Hosting - How are we doing? What could we do better?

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Hosting - How are we doing? What could we do better?

Postby acrouch » November 29th, 2005, 3:56 pm

In my early days of improv hosting freaked the crap out of me and I wasn't very good at it. Now it doesn't really freak me out and I'm reasonably adequate at it. I've been coasting at this point for too long.

I want to get much better at hosting. I want to take a cold audience and coax them into the warm waters of improv with charm and wit and openness (and maybe energy and intensity if necessary). I want to take a raucous audience and whip them into a stage-storming frenzy ready to take over the show and do it themselves.

I think it would behoove Austin Improv for many of us to develop our hosting skills as we're developing our improv skills. So let's talk about it here, and maybe do some workshops down the line.

What makes a good host? What do you do well as a host? What would you like to work on? What kinds of hosting compliment different shows?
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Postby Wesley » November 29th, 2005, 4:56 pm

I'd love to have a hosting workshop.
And I'd love to see as many ready hosts as players. I always like the dynamic when there are two hosts, especially if they approach things from slightly different angles. And some pairings (Crouch and Wallace) are classics. Besides, you gotta get up there and play occasionally!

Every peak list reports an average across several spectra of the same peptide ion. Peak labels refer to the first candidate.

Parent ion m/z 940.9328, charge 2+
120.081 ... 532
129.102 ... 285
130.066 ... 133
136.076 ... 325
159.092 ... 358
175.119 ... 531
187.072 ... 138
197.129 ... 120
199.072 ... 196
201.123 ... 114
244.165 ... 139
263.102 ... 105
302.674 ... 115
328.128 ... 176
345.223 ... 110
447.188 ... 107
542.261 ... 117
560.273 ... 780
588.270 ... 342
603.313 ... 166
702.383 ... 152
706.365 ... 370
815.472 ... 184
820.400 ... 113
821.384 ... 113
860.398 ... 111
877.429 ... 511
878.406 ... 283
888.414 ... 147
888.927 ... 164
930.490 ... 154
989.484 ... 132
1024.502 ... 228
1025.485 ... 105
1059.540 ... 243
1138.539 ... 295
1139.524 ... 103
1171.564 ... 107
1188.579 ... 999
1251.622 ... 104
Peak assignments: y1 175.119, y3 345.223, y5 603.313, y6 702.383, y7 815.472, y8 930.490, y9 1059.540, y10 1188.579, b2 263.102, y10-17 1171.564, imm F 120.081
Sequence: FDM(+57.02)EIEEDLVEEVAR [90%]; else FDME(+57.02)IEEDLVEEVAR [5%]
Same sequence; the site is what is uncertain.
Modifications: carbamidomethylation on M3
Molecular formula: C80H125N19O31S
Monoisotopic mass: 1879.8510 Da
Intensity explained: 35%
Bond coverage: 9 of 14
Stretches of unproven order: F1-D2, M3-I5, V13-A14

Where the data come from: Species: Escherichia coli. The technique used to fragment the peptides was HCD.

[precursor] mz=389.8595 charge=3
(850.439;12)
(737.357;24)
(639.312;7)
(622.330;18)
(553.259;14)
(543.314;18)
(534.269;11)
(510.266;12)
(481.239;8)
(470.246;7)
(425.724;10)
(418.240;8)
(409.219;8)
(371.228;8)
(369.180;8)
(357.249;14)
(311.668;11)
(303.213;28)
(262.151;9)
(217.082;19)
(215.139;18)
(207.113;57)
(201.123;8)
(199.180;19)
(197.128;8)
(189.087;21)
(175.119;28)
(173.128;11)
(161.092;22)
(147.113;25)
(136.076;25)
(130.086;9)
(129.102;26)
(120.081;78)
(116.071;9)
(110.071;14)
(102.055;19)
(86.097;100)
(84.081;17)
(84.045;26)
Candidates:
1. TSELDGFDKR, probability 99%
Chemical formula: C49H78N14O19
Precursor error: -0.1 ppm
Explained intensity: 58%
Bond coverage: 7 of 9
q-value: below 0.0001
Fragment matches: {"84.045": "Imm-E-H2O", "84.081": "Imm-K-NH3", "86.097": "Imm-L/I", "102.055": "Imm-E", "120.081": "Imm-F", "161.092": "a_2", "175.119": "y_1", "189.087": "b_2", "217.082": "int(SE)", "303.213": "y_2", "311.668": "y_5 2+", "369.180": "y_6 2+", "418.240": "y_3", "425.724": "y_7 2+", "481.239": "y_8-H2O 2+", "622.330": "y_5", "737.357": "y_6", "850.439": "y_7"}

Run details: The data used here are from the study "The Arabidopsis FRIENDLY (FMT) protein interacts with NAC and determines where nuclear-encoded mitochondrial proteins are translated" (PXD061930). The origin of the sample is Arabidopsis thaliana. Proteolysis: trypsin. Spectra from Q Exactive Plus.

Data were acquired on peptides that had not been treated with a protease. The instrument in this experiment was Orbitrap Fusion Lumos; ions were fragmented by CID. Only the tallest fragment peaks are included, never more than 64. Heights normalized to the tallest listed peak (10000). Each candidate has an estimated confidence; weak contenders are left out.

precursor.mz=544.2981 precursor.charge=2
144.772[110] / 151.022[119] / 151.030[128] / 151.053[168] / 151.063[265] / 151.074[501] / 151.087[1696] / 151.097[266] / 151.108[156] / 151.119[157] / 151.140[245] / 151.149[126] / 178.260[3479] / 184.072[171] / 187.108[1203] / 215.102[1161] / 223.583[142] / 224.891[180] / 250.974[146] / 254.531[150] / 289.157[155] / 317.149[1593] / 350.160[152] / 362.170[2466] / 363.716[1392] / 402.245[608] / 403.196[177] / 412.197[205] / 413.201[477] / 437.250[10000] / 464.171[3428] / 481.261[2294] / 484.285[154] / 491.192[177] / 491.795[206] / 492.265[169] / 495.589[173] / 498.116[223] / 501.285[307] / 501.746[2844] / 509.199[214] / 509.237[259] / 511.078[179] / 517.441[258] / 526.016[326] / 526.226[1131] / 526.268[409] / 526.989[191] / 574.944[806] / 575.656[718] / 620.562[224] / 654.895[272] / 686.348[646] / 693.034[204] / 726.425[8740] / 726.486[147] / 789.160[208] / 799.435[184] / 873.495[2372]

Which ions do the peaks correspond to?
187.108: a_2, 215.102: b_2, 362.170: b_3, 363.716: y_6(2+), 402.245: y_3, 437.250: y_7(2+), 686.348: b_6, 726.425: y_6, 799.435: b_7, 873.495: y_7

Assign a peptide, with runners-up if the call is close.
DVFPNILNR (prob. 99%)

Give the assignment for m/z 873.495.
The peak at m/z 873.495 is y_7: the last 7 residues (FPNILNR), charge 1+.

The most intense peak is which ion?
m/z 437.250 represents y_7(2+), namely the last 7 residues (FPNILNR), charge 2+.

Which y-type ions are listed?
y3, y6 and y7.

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Postby mcnichol » November 29th, 2005, 5:42 pm

I have my preferences on ways to host (be super-energetic but down to earth; no schtick please), but I think there should be some key information that any host includes in running the show.

At the top:

-Thank them for coming to the Hideout and supporting live theater.

-Explain what they will see. this obviously depends on the specific show, but give a brief overview.

-Explain that it is improvised and no two shows are alike. This is the first and last time anyone will see this show (sounds obvious, but I've had enough people come up to me after shows and ask "So just how much of that is written down beforehand?")

-Quickly explain where to get beers, use the bathroom, to turn off the cellphone, etc. Some people just need to hear something to know it's ok or not ok.